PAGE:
To sell the news or not to sell the news.
That will presumably be the question later this week following a hotly-anticipated OPEC+ virtual meeting on Thursday.
Crude surged ahead of the teleconference, which by almost all accounts will ultimately produce an agreement on a large cut to stabilize prices, which plunged the most on record in the first quarter as acrimony between Riyadh and Moscow collided with the largest demand shock in history to create a crisis unlike any other.
The EIA on Wednesday reported a 15.18 million barrel rise in crude stockpiles, the largest weekly build in data going back to 1982.
At the same time, gasoline demand slumped to the lowest in weekly data going back some three decades.
Data on the supply of finished motor gasoline shows a plunge to levels never witnessed in figures back to February of 1991.
That seems incredible until you consider the circumstances. State-level data shows demand plunged as stay-at-home orders proliferated late last month and in early April. If you can’t drive, you don’t need gas.
And it’s the same story in Europe, where gasoline demand in the UK and Spain plunged 65% (versus the two-month average) and 83% (annual basis), respectively during late March.
“Marathon Petroleum plans to idle its Gallup, New Mexico, refinery next week”, Bloomberg reported on Wednesday, citing a person familiar with the matter and noting it would be “the first US facility to shut as the coronavirus pandemic empties skies of passenger planes and the roads of cars”.
But it probably won’t be the last. Once minimum levels are reached, more facilities may simply be idled. And, as the linked piece from Bloomberg makes clear, “simply” is a misnomer, as “slowing down a refinery isn’t like turning down the fire on a gas range when the water threatens to boil over”. Rather, these facilities are “a complex web of interconnected units”. In short, you don’t really want to have to shut the whole thing down.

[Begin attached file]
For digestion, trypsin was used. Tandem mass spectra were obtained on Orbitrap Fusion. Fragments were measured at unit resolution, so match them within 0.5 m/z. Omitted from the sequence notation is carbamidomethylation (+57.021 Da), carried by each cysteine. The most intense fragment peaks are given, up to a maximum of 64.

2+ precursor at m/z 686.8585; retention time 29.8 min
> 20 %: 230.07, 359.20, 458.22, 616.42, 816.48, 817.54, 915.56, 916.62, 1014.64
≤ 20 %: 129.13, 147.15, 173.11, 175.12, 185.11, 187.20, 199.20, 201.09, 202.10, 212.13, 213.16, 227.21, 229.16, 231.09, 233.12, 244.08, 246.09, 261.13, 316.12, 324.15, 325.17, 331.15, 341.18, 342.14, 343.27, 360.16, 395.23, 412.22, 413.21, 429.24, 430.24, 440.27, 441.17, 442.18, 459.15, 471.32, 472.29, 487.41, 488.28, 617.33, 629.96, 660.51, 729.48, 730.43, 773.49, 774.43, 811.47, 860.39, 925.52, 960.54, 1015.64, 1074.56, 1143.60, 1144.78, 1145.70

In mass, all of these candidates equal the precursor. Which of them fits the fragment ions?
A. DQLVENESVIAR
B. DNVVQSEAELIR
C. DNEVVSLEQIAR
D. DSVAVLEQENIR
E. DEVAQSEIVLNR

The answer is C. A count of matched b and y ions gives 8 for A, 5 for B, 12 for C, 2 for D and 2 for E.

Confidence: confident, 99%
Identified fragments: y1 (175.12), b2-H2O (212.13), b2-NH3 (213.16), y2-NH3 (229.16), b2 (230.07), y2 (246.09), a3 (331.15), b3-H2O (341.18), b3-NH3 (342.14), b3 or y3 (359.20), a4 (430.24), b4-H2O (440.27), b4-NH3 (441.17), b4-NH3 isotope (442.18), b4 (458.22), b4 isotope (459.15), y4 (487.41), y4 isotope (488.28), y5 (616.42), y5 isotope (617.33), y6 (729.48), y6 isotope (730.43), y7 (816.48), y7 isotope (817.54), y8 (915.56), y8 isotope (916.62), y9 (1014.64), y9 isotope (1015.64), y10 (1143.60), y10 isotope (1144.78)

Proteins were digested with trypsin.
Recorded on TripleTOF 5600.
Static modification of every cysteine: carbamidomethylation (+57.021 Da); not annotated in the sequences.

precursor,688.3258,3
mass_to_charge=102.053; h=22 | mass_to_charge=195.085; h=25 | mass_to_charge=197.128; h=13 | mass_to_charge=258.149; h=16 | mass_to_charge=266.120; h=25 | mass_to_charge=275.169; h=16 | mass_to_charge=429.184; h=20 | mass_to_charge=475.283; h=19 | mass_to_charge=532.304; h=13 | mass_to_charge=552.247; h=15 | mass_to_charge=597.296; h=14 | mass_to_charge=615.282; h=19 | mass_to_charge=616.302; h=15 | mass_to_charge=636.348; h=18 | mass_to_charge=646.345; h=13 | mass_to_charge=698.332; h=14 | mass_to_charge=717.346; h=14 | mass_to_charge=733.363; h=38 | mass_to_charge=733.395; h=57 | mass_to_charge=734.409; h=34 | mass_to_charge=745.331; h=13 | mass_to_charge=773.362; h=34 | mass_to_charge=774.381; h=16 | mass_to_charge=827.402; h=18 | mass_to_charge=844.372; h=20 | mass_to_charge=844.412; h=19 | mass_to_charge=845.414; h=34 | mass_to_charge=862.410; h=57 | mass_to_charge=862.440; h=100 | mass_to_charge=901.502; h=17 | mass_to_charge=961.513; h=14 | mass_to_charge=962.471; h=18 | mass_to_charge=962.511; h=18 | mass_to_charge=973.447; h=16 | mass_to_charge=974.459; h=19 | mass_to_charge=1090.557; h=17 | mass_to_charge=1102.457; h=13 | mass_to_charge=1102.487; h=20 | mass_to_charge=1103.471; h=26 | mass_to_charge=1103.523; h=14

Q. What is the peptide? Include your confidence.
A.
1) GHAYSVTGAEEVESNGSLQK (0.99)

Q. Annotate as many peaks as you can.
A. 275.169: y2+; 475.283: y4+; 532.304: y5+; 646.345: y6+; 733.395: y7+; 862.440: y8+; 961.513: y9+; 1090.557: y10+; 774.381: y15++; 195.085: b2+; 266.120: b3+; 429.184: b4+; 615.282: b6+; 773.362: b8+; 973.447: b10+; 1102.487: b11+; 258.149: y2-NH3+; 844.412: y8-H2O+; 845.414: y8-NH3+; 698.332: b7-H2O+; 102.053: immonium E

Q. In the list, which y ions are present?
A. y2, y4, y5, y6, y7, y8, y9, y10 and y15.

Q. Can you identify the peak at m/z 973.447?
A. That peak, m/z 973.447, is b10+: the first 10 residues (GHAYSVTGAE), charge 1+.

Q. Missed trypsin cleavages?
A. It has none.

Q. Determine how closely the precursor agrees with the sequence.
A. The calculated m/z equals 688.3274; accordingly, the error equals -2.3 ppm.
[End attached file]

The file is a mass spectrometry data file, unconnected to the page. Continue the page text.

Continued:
Against this backdrop, OPEC+ and other global producers face an impossible task: Mending ties in the fractious alliance on the way to orchestrating a supply cut large enough to somehow balance a market that faces an almost complete dearth of demand for petroleum products.
Late Wednesday, reports indicated Russia is willing to cut 1.6 million barrels/day, around 14% of the country’s production.
Meanwhile, GOP lawmakers implored Mohammed Bin Salman to do something to ameliorate the situation. “The Kingdom can change course, reduce production, and restore balance to a market that has seen the most drastic price drop in years”, a letter from House Republican Whip Steve Scalise and other House Republicans reads. “But if the Kingdom fails to act fairly to reverse this manufactured energy crisis, we would encourage any reciprocal responses that the US government deems appropriate”, the letter warns.
Also on Wednesday, Algeria said the OPEC+ emergency meeting will, in fact, center around a “massive output reduction, which may reach 10 million barrels a day”.
As a reminder, virtually no one thinks that’s going to be enough.
As Goldman’s Jeff Currie put it late last month, “not only is this the largest economic shock of our lifetimes, but carbon-based industries like oil sit in the cross-hairs as they have historically served as the cornerstone of social interactions and globalization, the prevention of which are the main defense against [pandemics].”